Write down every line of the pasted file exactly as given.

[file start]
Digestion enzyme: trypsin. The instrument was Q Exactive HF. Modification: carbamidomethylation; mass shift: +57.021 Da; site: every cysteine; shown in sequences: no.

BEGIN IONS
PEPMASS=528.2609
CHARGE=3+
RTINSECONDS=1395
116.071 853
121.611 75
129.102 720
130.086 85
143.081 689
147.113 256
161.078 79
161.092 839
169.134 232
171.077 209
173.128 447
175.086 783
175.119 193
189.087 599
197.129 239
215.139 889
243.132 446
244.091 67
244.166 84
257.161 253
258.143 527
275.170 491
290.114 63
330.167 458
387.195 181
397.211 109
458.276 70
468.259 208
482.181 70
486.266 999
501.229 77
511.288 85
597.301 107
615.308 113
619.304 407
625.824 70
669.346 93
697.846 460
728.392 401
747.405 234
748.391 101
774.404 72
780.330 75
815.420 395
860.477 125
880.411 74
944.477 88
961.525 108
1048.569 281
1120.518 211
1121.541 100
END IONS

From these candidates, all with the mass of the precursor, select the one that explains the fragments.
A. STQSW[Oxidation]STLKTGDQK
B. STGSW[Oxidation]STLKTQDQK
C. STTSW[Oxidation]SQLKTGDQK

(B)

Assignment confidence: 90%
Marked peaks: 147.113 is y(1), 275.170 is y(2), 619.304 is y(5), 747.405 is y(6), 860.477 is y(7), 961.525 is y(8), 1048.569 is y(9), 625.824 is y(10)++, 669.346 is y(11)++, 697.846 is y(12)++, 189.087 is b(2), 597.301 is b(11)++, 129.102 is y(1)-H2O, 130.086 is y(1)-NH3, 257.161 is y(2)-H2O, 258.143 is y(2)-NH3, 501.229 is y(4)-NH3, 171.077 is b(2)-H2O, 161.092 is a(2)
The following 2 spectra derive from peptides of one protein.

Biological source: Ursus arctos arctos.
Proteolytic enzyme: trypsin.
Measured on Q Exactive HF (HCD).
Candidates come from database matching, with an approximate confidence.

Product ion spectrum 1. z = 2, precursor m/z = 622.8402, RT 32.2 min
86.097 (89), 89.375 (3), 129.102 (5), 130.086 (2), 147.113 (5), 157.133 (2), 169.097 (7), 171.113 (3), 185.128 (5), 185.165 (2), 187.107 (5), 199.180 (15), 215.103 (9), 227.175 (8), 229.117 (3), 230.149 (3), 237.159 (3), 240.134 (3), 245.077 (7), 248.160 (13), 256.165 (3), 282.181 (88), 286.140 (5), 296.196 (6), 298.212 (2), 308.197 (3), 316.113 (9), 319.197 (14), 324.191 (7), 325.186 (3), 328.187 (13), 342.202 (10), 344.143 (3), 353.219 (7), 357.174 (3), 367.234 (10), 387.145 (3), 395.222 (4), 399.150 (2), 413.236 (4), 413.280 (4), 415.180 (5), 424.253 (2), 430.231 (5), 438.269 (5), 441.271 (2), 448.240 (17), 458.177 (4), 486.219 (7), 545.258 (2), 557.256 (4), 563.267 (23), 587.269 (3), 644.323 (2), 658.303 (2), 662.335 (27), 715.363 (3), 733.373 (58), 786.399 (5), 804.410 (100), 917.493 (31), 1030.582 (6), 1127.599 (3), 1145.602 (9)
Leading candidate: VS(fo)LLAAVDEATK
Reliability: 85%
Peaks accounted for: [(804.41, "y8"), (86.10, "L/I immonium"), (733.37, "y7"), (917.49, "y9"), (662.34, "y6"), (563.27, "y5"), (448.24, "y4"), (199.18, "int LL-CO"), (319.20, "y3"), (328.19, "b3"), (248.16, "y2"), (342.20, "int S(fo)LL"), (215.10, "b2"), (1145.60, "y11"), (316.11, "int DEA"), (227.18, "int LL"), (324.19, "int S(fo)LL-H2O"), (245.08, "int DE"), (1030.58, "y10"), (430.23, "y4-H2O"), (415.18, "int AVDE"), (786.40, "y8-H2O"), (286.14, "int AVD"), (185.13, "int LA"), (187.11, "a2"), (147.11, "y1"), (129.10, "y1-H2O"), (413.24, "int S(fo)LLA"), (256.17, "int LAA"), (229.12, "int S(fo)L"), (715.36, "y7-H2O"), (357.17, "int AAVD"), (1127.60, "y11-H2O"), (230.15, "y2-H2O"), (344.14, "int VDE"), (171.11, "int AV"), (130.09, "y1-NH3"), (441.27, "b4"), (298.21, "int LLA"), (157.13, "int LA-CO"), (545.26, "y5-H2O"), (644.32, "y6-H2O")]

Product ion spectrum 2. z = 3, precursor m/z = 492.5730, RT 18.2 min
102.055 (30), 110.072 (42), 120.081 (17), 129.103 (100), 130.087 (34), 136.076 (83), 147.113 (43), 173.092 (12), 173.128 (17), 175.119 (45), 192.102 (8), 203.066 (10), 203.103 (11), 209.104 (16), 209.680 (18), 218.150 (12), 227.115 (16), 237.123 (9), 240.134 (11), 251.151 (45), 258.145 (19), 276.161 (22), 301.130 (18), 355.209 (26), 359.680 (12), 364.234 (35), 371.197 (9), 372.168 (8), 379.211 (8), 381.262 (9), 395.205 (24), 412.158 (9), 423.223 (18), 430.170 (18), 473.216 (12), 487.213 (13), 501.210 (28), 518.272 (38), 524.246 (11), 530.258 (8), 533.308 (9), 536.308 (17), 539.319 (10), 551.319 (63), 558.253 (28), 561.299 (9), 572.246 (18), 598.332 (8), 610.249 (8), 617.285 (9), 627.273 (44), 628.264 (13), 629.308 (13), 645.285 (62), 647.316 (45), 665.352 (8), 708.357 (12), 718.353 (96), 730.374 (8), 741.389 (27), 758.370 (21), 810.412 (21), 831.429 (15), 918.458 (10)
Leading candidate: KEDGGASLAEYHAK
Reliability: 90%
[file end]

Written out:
Digestion enzyme: trypsin. The instrument was Q Exactive HF. Modification: carbamidomethylation; mass shift: +57.021 Da; site: every cysteine; shown in sequences: no.

BEGIN IONS
PEPMASS=528.2609
CHARGE=3+
RTINSECONDS=1395
116.071 853
121.611 75
129.102 720
130.086 85
143.081 689
147.113 256
161.078 79
161.092 839
169.134 232
171.077 209
173.128 447
175.086 783
175.119 193
189.087 599
197.129 239
215.139 889
243.132 446
244.091 67
244.166 84
257.161 253
258.143 527
275.170 491
290.114 63
330.167 458
387.195 181
397.211 109
458.276 70
468.259 208
482.181 70
486.266 999
501.229 77
511.288 85
597.301 107
615.308 113
619.304 407
625.824 70
669.346 93
697.846 460
728.392 401
747.405 234
748.391 101
774.404 72
780.330 75
815.420 395
860.477 125
880.411 74
944.477 88
961.525 108
1048.569 281
1120.518 211
1121.541 100
END IONS

From these candidates, all with the mass of the precursor, select the one that explains the fragments.
A. STQSW[Oxidation]STLKTGDQK
B. STGSW[Oxidation]STLKTQDQK
C. STTSW[Oxidation]SQLKTGDQK

(B)

Assignment confidence: 90%
Marked peaks: 147.113 is y(1), 275.170 is y(2), 619.304 is y(5), 747.405 is y(6), 860.477 is y(7), 961.525 is y(8), 1048.569 is y(9), 625.824 is y(10)++, 669.346 is y(11)++, 697.846 is y(12)++, 189.087 is b(2), 597.301 is b(11)++, 129.102 is y(1)-H2O, 130.086 is y(1)-NH3, 257.161 is y(2)-H2O, 258.143 is y(2)-NH3, 501.229 is y(4)-NH3, 171.077 is b(2)-H2O, 161.092 is a(2)
The following 2 spectra derive from peptides of one protein.

Biological source: Ursus arctos arctos.
Proteolytic enzyme: trypsin.
Measured on Q Exactive HF (HCD).
Candidates come from database matching, with an approximate confidence.

Product ion spectrum 1. z = 2, precursor m/z = 622.8402, RT 32.2 min
86.097 (89), 89.375 (3), 129.102 (5), 130.086 (2), 147.113 (5), 157.133 (2), 169.097 (7), 171.113 (3), 185.128 (5), 185.165 (2), 187.107 (5), 199.180 (15), 215.103 (9), 227.175 (8), 229.117 (3), 230.149 (3), 237.159 (3), 240.134 (3), 245.077 (7), 248.160 (13), 256.165 (3), 282.181 (88), 286.140 (5), 296.196 (6), 298.212 (2), 308.197 (3), 316.113 (9), 319.197 (14), 324.191 (7), 325.186 (3), 328.187 (13), 342.202 (10), 344.143 (3), 353.219 (7), 357.174 (3), 367.234 (10), 387.145 (3), 395.222 (4), 399.150 (2), 413.236 (4), 413.280 (4), 415.180 (5), 424.253 (2), 430.231 (5), 438.269 (5), 441.271 (2), 448.240 (17), 458.177 (4), 486.219 (7), 545.258 (2), 557.256 (4), 563.267 (23), 587.269 (3), 644.323 (2), 658.303 (2), 662.335 (27), 715.363 (3), 733.373 (58), 786.399 (5), 804.410 (100), 917.493 (31), 1030.582 (6), 1127.599 (3), 1145.602 (9)
Leading candidate: VS(fo)LLAAVDEATK
Reliability: 85%
Peaks accounted for: [(804.41, "y8"), (86.10, "L/I immonium"), (733.37, "y7"), (917.49, "y9"), (662.34, "y6"), (563.27, "y5"), (448.24, "y4"), (199.18, "int LL-CO"), (319.20, "y3"), (328.19, "b3"), (248.16, "y2"), (342.20, "int S(fo)LL"), (215.10, "b2"), (1145.60, "y11"), (316.11, "int DEA"), (227.18, "int LL"), (324.19, "int S(fo)LL-H2O"), (245.08, "int DE"), (1030.58, "y10"), (430.23, "y4-H2O"), (415.18, "int AVDE"), (786.40, "y8-H2O"), (286.14, "int AVD"), (185.13, "int LA"), (187.11, "a2"), (147.11, "y1"), (129.10, "y1-H2O"), (413.24, "int S(fo)LLA"), (256.17, "int LAA"), (229.12, "int S(fo)L"), (715.36, "y7-H2O"), (357.17, "int AAVD"), (1127.60, "y11-H2O"), (230.15, "y2-H2O"), (344.14, "int VDE"), (171.11, "int AV"), (130.09, "y1-NH3"), (441.27, "b4"), (298.21, "int LLA"), (157.13, "int LA-CO"), (545.26, "y5-H2O"), (644.32, "y6-H2O")]

Product ion spectrum 2. z = 3, precursor m/z = 492.5730, RT 18.2 min
102.055 (30), 110.072 (42), 120.081 (17), 129.103 (100), 130.087 (34), 136.076 (83), 147.113 (43), 173.092 (12), 173.128 (17), 175.119 (45), 192.102 (8), 203.066 (10), 203.103 (11), 209.104 (16), 209.680 (18), 218.150 (12), 227.115 (16), 237.123 (9), 240.134 (11), 251.151 (45), 258.145 (19), 276.161 (22), 301.130 (18), 355.209 (26), 359.680 (12), 364.234 (35), 371.197 (9), 372.168 (8), 379.211 (8), 381.262 (9), 395.205 (24), 412.158 (9), 423.223 (18), 430.170 (18), 473.216 (12), 487.213 (13), 501.210 (28), 518.272 (38), 524.246 (11), 530.258 (8), 533.308 (9), 536.308 (17), 539.319 (10), 551.319 (63), 558.253 (28), 561.299 (9), 572.246 (18), 598.332 (8), 610.249 (8), 617.285 (9), 627.273 (44), 628.264 (13), 629.308 (13), 645.285 (62), 647.316 (45), 665.352 (8), 708.357 (12), 718.353 (96), 730.374 (8), 741.389 (27), 758.370 (21), 810.412 (21), 831.429 (15), 918.458 (10)
Leading candidate: KEDGGASLAEYHAK
Reliability: 90%